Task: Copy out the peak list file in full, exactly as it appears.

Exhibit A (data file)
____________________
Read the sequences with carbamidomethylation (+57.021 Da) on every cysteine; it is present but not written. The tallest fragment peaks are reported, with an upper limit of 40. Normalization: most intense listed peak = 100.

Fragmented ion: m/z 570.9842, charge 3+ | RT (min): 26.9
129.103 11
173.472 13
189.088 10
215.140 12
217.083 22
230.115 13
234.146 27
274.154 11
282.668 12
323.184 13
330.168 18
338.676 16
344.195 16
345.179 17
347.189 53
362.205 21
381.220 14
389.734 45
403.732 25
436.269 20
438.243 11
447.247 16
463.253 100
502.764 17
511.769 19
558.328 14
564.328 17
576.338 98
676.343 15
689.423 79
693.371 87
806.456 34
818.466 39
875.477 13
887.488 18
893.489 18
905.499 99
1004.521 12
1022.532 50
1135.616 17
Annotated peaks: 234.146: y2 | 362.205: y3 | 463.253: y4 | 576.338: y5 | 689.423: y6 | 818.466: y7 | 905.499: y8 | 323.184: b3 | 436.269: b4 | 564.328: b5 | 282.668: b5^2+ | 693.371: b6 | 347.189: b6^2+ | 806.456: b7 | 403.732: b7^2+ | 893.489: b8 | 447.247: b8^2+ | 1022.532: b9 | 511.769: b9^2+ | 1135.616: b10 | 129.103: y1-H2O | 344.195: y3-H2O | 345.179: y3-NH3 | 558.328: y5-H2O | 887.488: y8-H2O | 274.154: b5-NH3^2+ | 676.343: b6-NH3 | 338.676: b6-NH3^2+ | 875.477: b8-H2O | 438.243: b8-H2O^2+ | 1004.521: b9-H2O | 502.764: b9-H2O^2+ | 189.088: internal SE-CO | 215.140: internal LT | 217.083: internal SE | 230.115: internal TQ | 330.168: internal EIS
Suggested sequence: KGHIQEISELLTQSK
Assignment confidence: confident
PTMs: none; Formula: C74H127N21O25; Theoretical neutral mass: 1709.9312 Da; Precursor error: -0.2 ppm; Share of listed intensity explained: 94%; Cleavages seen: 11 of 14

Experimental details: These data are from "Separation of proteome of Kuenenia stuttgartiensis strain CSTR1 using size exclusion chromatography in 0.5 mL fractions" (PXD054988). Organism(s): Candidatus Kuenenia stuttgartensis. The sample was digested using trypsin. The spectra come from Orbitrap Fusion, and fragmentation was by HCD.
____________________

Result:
Read the sequences with carbamidomethylation (+57.021 Da) on every cysteine; it is present but not written. The tallest fragment peaks are reported, with an upper limit of 40. Normalization: most intense listed peak = 100.

Fragmented ion: m/z 570.9842, charge 3+ | RT (min): 26.9
129.103 11
173.472 13
189.088 10
215.140 12
217.083 22
230.115 13
234.146 27
274.154 11
282.668 12
323.184 13
330.168 18
338.676 16
344.195 16
345.179 17
347.189 53
362.205 21
381.220 14
389.734 45
403.732 25
436.269 20
438.243 11
447.247 16
463.253 100
502.764 17
511.769 19
558.328 14
564.328 17
576.338 98
676.343 15
689.423 79
693.371 87
806.456 34
818.466 39
875.477 13
887.488 18
893.489 18
905.499 99
1004.521 12
1022.532 50
1135.616 17
Annotated peaks: 234.146: y2 | 362.205: y3 | 463.253: y4 | 576.338: y5 | 689.423: y6 | 818.466: y7 | 905.499: y8 | 323.184: b3 | 436.269: b4 | 564.328: b5 | 282.668: b5^2+ | 693.371: b6 | 347.189: b6^2+ | 806.456: b7 | 403.732: b7^2+ | 893.489: b8 | 447.247: b8^2+ | 1022.532: b9 | 511.769: b9^2+ | 1135.616: b10 | 129.103: y1-H2O | 344.195: y3-H2O | 345.179: y3-NH3 | 558.328: y5-H2O | 887.488: y8-H2O | 274.154: b5-NH3^2+ | 676.343: b6-NH3 | 338.676: b6-NH3^2+ | 875.477: b8-H2O | 438.243: b8-H2O^2+ | 1004.521: b9-H2O | 502.764: b9-H2O^2+ | 189.088: internal SE-CO | 215.140: internal LT | 217.083: internal SE | 230.115: internal TQ | 330.168: internal EIS
Suggested sequence: KGHIQEISELLTQSK
Assignment confidence: confident
PTMs: none; Formula: C74H127N21O25; Theoretical neutral mass: 1709.9312 Da; Precursor error: -0.2 ppm; Share of listed intensity explained: 94%; Cleavages seen: 11 of 14

Experimental details: These data are from "Separation of proteome of Kuenenia stuttgartiensis strain CSTR1 using size exclusion chromatography in 0.5 mL fractions" (PXD054988). Organism(s): Candidatus Kuenenia stuttgartensis. The sample was digested using trypsin. The spectra come from Orbitrap Fusion, and fragmentation was by HCD.